The past should be dealt with in the context of a future-oriented
approach. Under such an approach, the people should receive an
explanation of whether the secret document existed in MOFA's files
and of how my predecessors dealt with this issue. I believe the onus
for giving this explanation primarily rests with my former
colleagues at MOFA.

Destroyed documents should be restored

TOKYO 00001893 006 OF 009

However, according to media reports, a senior MOFA official ordered
the destruction of all documents relating to this issue in 2001. I
would be astounded if that's true.

Among the documents I sorted were ones pertaining to MOFA officials'
painstaking debate on how to reconcile popular sentiment with the
Japan-U.S. alliance. There were also records written by my father
Fumihiko Togo, who was the division chief in charge of the security
treaty in the early 1960s, reportedly the period when the secret
agreement was signed, as well as documents written by past directors
general of the Treaties Bureau. Heated debates had taken place when
the statements of La Rocque and Reischauer were made. There were
many documents that deserved to be perused with great care.

Should we not learn from our predecessors and present new policies
by making the best use of their wisdom? If the media reports are
true, I think MOFA should restore the old documents in the process
of formulating new policy and reproduce the records of the
negotiation process.

I think foreign policy not firmly rooted in the past will have no

(19) DPJ plans to integrate nuclear administration, such as R&D,
into METI

SANKEI (Page 1) (Abridged)
August 16, 2009

The major opposition Democratic Party of Japan (DPJ) has decided to
shift the control of research and development of nuclear energy,
which now rests with the Ministry of Education, Culture, Sports,
Science, and Technology (MEXT), to the Ministry of Economy, Trade,
and Industry (METI) if it takes power in the upcoming House of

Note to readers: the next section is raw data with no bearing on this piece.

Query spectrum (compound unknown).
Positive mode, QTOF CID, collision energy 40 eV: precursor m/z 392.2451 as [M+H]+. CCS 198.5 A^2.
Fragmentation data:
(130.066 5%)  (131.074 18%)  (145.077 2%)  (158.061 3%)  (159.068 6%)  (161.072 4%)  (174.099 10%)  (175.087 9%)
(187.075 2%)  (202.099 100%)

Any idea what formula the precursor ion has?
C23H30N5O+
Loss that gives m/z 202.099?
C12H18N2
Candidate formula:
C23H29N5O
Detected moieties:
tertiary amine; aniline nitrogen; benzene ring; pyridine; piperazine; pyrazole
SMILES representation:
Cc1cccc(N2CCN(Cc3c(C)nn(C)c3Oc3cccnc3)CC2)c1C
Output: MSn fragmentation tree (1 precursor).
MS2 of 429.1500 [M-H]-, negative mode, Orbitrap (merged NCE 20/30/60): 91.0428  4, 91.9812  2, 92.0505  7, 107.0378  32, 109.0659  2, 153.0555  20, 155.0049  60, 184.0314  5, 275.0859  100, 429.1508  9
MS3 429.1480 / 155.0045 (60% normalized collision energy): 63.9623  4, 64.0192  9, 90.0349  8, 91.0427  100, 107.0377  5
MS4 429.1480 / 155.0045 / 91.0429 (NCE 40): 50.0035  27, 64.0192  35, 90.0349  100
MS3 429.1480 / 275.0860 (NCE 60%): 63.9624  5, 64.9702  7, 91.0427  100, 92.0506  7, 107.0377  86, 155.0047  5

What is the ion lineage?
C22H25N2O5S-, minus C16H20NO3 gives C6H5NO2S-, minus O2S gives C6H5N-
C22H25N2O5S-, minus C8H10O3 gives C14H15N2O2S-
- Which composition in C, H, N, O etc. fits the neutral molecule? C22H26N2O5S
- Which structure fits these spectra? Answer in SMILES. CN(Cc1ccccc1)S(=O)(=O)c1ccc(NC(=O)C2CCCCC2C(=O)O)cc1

Representatives election. By integrating the METI-controlled
commercial use and development of nuclear energy, the step is
designed to increase the efficiency of nuclear administration, to
enhance the safety of nuclear power generation, and to develop the
nuclear industry. Coordination is underway in the DPJ to centralize
the Cabinet Office Nuclear Energy Council and other bodies at METI
in the future. The country's nuclear administration is likely to
undergo a major transformation with the establishment of a DPJ

Under the current system, the Cabinet Office Nuclear Energy Council
and other bodies formulate basic nuclear policies. Based on those
policies, the Agency for Natural Resources and Energy in METI
oversees the commercial area, including nuclear power generation.
Meanwhile, MEXT, which is responsible for the R&D of nuclear power
generation, has jurisdiction over Monju, the country's only fast
breeder, in Fukui Prefecture.

Once it takes the helm of government, the DPJ intends to integrate
the government's policy planning and supervisory functions that are
currently split between the commercial and R&D areas.

By combining the administrative functions that are divided between
METI and MEXT, the DPJ plans to implement comprehensive nuclear
policies ranging from development to commercial use, as well as to
shore up efforts for safety and for developing the nuclear power
industry. Additionally, the DPJ intends to boost efforts to branch
out overseas by nuclear plant makers, such as Toshiba Corp., Hitachi

TOKYO 00001893 007 OF 009

Ltd., and Mitsubishi Heavy Industries, Ltd., and power companies.